Forgotten Realms was originally intended to provide a place for 2e adventures, however with the heavy editing and playtesting which took place during the writing process, nobody really knew what the final ruleset was going to be, and they didn’t want to have Forgotten Realms on the back burner for two years, so in 1987 they began the process of releasing it.
Besides the Realms, people who didn’t want to invent their own worlds could play in Greyhawk, or Dragonlance, but the first true setting of the 2e era was a strange one. SPELLJAMMER! The Manual of the Planes had talked about linking worlds together, but this product was the result of a long and productive brainstorming session which took place at a restaurant with the intention of linking the worlds through space travel. What it became was much bigger than that! Space travel kind of took a back seat as the ideas produced a true setting that was unique to itself.
At the time, SPELLJAMMER was a huge flop with consumers. I remember walking into a Kaybee Toy Store in the mid-90’s and seeing a shopping cart full of Spelljammer box sets going for $5, I’d like to say that I’d picked it up, but I can’t. Spelljammer was way ahead of its time, few players bought into it, but today it is a huge cult hit that is actually still supported by an Official Website at spelljammer.org
Spelljammer is not Science Fiction in any way, the laws of physics and magic all hold true to high fantasy architypes; space ships are not designed to function realistically, they are powered by magic and the less one thinks about it, the healthier their mind will be.
Since the system contained lots of rules that were unique to it, and because Jeff Grubb was able to get enough solid information out of Dave Cook to sync it up with 2nd Edition rules, Spelljammer was able to get a release date in 1989 with product 1049: Adventures In Space Campaign Setting Boxset.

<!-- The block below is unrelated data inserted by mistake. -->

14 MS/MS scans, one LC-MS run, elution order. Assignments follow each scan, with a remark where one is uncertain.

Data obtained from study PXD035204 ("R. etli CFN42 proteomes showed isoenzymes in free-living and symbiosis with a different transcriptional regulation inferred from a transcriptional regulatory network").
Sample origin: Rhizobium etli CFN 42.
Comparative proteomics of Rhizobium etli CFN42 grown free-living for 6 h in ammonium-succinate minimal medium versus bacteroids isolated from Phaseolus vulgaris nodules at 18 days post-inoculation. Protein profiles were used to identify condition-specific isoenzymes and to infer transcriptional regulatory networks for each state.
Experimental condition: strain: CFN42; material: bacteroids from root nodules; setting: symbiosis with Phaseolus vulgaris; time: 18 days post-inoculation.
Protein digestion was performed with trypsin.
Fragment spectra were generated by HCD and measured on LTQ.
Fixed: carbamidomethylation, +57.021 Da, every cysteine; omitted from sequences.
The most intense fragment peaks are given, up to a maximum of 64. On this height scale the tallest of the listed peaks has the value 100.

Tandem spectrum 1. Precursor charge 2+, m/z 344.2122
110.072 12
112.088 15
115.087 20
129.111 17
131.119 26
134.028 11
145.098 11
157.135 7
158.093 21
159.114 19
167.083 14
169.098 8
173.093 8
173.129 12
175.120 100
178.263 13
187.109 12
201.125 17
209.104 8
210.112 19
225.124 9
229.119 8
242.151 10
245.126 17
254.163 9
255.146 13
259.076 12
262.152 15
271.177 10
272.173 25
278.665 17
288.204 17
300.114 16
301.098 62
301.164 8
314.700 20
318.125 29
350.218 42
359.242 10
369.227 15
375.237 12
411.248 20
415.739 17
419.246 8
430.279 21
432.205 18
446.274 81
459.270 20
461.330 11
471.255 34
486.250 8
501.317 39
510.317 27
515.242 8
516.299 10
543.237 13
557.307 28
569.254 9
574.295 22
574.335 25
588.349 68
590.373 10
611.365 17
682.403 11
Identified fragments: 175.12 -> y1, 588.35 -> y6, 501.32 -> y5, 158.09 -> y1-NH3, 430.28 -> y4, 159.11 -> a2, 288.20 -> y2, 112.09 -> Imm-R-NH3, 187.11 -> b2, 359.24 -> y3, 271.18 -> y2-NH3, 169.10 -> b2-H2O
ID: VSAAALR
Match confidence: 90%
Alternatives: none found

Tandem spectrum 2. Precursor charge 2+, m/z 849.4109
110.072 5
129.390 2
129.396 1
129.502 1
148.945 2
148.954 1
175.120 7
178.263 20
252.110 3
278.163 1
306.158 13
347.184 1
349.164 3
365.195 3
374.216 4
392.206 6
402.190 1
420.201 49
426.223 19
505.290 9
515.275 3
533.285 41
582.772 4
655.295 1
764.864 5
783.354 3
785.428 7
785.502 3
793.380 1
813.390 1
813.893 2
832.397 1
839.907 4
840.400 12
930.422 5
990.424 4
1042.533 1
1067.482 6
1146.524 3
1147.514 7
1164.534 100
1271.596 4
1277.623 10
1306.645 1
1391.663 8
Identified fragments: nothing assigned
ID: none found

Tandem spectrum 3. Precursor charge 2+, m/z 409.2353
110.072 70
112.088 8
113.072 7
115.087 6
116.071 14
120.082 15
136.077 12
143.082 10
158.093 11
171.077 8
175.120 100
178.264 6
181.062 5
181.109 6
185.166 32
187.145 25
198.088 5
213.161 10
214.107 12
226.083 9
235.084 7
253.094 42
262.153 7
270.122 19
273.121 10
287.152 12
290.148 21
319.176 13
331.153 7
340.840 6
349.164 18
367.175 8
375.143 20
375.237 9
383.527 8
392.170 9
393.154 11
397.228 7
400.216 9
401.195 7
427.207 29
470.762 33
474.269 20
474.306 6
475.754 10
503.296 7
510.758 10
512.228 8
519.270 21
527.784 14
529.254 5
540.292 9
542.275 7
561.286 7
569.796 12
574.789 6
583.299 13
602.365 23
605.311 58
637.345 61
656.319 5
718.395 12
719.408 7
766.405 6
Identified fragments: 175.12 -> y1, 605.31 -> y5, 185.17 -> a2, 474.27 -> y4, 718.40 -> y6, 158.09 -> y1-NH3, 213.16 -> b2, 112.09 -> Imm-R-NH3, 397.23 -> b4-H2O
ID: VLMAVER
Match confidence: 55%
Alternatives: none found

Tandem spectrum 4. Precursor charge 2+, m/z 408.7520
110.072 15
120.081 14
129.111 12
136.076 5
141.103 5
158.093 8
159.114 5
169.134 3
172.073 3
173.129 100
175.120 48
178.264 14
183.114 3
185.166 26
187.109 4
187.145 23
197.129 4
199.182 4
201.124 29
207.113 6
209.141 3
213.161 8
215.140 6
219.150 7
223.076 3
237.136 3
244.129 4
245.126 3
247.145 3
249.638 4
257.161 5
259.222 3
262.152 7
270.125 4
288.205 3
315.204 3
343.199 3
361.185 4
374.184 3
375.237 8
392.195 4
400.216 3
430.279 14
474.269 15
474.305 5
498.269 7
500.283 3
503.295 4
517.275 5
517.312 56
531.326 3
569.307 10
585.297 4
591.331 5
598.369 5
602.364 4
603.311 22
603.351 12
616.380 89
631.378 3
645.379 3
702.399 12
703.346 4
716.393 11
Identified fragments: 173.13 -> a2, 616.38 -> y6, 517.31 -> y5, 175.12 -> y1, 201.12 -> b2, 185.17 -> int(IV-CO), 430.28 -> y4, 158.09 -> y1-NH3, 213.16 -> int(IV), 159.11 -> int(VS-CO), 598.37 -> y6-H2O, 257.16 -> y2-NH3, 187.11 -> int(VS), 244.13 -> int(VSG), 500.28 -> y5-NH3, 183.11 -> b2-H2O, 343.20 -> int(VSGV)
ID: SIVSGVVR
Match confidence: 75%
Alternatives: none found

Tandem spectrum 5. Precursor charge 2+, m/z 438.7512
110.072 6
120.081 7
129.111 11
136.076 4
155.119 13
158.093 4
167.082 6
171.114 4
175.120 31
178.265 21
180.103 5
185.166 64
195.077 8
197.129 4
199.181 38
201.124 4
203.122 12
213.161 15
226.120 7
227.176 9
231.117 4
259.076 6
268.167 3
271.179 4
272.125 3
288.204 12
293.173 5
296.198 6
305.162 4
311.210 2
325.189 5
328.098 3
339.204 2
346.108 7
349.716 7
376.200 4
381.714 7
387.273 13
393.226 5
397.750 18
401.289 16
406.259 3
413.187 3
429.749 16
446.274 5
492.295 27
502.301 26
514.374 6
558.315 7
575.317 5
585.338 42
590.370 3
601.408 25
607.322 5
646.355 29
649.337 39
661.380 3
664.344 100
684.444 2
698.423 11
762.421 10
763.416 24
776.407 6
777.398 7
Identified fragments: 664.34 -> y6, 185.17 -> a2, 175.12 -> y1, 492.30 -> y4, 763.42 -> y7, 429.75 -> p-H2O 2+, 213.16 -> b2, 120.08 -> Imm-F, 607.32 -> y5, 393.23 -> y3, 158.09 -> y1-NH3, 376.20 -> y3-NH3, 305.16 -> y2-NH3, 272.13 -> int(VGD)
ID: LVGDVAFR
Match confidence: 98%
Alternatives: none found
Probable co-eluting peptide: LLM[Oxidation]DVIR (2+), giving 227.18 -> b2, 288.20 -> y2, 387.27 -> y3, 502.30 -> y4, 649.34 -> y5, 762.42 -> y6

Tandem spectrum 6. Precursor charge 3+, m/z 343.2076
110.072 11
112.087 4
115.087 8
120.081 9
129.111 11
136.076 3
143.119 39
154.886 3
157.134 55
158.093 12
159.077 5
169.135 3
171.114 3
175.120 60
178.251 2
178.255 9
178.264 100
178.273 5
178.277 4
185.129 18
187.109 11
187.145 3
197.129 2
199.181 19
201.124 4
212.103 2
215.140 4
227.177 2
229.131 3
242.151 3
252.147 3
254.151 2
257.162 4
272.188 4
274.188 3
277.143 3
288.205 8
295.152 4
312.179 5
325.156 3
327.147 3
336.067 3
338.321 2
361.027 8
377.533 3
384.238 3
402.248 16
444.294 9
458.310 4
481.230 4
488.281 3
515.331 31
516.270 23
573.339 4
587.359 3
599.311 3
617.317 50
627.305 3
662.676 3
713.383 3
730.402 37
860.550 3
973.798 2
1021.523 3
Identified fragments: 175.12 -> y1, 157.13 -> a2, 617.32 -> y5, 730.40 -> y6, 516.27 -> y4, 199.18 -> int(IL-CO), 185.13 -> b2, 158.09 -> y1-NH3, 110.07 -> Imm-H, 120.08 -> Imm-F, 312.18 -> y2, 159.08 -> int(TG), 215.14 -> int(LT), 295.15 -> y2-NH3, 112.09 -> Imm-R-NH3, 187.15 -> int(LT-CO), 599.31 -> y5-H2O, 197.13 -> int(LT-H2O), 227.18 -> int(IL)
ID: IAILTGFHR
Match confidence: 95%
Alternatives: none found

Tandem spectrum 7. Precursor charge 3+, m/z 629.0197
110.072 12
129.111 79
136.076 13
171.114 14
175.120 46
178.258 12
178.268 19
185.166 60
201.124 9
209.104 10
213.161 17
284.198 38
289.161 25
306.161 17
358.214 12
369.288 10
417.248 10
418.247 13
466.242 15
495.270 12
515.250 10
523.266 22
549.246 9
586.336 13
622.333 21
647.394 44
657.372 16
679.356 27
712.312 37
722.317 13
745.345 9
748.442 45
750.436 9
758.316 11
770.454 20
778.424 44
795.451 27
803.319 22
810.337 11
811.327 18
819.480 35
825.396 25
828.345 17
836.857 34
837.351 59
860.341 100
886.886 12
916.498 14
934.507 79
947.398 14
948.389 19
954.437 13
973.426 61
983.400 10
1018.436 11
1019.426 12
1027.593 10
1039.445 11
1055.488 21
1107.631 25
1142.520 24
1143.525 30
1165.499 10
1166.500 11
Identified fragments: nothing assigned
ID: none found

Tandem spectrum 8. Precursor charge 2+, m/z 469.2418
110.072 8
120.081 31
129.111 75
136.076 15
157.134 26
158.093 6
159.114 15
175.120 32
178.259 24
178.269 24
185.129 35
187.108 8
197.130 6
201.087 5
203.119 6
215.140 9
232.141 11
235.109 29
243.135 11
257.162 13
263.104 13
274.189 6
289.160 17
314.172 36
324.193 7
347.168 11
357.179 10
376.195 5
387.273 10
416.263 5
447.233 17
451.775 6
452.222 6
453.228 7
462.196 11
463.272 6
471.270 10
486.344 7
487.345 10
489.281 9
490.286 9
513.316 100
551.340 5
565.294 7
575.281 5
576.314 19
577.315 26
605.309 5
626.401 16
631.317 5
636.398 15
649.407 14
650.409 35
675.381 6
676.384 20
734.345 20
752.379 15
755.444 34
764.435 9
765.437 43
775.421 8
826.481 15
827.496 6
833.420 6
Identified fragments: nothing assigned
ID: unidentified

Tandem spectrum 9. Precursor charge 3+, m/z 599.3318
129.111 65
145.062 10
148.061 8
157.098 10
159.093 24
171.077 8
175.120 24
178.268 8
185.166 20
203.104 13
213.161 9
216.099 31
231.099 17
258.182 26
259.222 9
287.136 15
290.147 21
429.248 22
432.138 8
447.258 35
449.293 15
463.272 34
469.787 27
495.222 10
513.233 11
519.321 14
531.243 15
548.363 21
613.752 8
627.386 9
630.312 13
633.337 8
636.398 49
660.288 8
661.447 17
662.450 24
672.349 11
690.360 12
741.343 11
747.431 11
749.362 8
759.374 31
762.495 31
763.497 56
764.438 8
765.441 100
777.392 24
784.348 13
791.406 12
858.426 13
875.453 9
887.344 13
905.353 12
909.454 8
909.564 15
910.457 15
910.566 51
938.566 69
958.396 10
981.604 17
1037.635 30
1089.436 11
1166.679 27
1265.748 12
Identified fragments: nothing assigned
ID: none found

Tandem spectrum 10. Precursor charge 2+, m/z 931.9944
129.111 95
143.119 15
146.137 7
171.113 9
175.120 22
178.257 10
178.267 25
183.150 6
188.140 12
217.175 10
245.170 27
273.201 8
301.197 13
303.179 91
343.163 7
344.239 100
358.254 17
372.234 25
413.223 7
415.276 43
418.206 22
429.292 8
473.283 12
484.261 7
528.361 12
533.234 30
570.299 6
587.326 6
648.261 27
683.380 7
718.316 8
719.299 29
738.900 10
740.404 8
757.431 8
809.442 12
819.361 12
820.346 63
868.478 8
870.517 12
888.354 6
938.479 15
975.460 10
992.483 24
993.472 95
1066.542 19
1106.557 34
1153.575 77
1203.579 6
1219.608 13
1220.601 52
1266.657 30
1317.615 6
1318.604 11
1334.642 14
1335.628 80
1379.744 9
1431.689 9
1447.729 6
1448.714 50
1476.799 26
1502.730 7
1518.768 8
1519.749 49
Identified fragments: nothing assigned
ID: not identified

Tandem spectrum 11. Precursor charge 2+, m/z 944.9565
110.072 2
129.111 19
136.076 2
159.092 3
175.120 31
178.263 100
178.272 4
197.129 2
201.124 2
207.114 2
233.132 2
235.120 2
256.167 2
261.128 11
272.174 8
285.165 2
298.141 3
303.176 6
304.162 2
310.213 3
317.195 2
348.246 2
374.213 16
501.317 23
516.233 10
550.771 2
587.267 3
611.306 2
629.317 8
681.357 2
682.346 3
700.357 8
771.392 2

Buyers got two rulebooks, full color cards depicting a huge collection of fully mapped ships, a giant map of the Spelljammer craft itself, as well as a good collection of new monsters unique to the setting. It was one of those products that offered a bang for one’s buck, and with a cover price of only $15, you’d figure that Spelljammer would had sold like hotcakes! It of course didn’t. I think that the low price scared many people off, not to mention that many believed that it was a Science Fiction genre thing, but for this box specifically, you had people trying to learn the new 2e ruleset, and they just didn’t want to be distracted at this point by some weird space game.
My biggest problem with it was that it wasn’t labeled well. There were a total of 4 boxsets published, with no real labeling as to which one was the original, which would be this one, Adventures In Space. To me, that always sounded like it was a supplement, so I had no idea what to get. I’m the kind of DM who prefers to write my own supplemental material and adventures; when I buy into a setting, I want enough there to actually play with, without having to head right back to the store to get more information. Did SPELLJAMMER satisfy this requirement by giving us complete information? From looking over the material available on PDF format, I think that they did.